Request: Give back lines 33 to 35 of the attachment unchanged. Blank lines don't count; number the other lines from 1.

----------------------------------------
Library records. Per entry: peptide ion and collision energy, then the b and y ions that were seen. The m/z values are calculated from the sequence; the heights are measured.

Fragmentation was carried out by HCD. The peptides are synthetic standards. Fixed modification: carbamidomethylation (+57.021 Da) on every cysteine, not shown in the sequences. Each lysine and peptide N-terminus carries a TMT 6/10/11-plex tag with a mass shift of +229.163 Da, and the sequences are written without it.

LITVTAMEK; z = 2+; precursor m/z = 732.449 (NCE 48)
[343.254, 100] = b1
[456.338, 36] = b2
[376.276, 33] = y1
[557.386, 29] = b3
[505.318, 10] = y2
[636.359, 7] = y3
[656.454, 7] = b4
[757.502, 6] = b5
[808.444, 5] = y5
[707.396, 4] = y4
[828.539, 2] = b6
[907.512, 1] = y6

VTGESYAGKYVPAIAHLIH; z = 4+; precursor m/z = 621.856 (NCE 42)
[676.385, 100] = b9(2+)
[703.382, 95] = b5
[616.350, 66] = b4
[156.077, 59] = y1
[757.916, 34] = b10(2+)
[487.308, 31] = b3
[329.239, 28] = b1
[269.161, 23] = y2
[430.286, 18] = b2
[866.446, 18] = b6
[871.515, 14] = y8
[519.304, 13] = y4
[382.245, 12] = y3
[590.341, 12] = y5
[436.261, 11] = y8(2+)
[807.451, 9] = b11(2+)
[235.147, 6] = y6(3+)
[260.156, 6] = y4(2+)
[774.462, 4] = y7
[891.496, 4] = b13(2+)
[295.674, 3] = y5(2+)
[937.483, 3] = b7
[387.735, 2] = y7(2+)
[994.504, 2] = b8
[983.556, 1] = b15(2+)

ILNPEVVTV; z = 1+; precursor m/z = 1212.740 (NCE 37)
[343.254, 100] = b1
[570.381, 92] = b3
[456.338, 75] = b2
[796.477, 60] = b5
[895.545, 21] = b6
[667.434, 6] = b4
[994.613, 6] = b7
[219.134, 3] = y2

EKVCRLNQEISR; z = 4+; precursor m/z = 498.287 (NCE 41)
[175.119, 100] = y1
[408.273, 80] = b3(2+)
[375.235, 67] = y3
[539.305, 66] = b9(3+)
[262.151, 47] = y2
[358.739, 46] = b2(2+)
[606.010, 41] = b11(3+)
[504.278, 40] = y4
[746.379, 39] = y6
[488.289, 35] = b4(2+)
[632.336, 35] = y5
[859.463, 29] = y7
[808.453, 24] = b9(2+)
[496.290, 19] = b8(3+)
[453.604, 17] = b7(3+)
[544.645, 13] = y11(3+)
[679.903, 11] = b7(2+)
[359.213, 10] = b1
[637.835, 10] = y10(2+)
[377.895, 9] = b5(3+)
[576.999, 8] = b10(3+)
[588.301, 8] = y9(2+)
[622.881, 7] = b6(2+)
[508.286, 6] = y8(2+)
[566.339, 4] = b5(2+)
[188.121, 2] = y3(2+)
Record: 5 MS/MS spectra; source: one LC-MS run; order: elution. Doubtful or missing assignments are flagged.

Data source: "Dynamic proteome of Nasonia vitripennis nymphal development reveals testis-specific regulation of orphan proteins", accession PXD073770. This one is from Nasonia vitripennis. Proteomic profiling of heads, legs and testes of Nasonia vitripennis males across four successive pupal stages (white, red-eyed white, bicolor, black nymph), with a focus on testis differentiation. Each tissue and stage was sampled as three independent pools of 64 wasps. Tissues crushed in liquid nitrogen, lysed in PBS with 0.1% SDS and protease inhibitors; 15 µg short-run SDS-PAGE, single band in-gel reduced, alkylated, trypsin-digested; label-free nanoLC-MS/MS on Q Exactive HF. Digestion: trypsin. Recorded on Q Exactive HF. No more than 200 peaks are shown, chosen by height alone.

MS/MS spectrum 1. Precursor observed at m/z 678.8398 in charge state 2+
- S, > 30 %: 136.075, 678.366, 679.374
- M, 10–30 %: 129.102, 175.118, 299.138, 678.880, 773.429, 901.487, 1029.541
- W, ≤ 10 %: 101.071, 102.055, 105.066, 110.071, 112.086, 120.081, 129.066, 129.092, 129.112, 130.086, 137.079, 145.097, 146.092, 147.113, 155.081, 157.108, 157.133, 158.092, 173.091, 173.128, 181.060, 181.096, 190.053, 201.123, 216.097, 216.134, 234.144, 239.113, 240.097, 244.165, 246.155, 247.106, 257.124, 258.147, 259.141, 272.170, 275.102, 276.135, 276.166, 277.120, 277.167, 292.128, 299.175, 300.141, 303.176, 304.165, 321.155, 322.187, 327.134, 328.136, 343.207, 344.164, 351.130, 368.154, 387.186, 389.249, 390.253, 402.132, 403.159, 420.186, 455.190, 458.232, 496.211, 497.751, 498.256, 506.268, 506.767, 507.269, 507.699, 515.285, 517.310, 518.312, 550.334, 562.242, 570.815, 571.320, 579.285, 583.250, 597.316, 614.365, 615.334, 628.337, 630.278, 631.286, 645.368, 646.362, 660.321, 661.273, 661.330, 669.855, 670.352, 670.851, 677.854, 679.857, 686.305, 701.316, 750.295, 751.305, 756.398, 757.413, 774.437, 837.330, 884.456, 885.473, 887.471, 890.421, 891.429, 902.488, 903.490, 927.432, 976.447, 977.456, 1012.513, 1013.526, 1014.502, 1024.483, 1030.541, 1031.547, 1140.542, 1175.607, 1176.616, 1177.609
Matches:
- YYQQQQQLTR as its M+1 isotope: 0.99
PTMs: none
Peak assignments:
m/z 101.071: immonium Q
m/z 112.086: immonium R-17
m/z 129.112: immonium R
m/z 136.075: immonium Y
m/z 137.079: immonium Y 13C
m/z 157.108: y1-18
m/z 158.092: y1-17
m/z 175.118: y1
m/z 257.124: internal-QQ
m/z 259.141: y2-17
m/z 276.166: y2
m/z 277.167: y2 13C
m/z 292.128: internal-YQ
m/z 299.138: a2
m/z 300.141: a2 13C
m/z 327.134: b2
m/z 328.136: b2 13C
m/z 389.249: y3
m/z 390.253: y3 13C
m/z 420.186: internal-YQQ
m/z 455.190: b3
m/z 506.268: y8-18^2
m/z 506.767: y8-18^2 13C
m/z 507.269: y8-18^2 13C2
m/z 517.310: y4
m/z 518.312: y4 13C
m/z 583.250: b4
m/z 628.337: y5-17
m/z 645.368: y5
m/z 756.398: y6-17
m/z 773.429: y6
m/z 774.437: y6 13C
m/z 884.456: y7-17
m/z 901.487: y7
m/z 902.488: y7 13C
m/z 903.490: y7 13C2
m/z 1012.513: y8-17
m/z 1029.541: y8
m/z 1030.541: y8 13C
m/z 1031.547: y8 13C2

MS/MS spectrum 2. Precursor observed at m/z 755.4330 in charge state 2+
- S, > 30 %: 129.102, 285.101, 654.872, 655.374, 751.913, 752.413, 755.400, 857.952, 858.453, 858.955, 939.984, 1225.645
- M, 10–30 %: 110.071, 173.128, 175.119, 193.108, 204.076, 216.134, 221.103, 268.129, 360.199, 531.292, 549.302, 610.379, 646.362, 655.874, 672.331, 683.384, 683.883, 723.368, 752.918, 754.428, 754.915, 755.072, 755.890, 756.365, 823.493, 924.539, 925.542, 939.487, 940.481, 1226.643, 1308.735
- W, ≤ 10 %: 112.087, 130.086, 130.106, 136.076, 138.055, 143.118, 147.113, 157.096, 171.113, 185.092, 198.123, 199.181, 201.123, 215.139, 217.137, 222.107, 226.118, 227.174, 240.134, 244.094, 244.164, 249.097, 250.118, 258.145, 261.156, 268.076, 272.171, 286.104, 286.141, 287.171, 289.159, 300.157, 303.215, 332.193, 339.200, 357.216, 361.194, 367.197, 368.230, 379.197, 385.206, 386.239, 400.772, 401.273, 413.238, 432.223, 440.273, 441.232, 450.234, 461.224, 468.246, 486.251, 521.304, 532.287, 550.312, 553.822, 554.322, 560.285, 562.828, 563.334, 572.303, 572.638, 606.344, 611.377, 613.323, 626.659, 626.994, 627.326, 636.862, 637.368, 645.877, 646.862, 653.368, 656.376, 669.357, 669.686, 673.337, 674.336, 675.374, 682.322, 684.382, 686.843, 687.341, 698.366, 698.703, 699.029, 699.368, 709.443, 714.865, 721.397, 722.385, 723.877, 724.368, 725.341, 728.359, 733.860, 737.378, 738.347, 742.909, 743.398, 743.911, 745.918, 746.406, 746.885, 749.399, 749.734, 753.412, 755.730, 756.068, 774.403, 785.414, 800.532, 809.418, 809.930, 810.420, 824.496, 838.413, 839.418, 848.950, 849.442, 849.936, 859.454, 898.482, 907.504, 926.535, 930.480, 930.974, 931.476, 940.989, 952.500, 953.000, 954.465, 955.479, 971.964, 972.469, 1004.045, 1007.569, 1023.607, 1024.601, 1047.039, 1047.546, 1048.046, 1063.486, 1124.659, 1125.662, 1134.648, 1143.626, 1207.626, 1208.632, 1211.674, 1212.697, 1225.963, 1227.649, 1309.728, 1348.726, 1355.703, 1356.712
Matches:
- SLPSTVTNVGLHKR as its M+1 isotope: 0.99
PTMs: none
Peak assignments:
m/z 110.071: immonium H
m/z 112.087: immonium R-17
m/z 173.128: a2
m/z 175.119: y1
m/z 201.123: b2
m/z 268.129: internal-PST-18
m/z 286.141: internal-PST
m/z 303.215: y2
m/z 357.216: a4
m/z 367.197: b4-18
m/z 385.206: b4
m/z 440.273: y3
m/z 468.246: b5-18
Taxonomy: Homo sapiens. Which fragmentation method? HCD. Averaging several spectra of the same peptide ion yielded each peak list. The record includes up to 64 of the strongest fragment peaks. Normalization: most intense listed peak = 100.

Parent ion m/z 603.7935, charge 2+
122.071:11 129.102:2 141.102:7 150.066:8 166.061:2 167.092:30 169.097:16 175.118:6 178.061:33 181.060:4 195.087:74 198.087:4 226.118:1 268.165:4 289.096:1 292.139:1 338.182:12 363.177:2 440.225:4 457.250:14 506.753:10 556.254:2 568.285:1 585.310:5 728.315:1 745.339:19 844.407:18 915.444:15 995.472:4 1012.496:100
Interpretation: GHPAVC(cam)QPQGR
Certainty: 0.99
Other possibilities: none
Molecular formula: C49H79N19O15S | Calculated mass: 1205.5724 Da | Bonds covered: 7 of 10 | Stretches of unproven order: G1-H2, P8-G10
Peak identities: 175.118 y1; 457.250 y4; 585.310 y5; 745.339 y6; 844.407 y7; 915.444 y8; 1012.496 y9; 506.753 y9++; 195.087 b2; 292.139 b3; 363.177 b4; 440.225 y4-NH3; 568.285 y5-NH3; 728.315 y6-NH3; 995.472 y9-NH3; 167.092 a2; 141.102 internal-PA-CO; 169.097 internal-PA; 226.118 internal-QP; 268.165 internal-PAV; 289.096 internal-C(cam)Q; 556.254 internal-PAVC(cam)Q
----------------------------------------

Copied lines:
[235.147, 6] = y6(3+)
[260.156, 6] = y4(2+)
[774.462, 4] = y7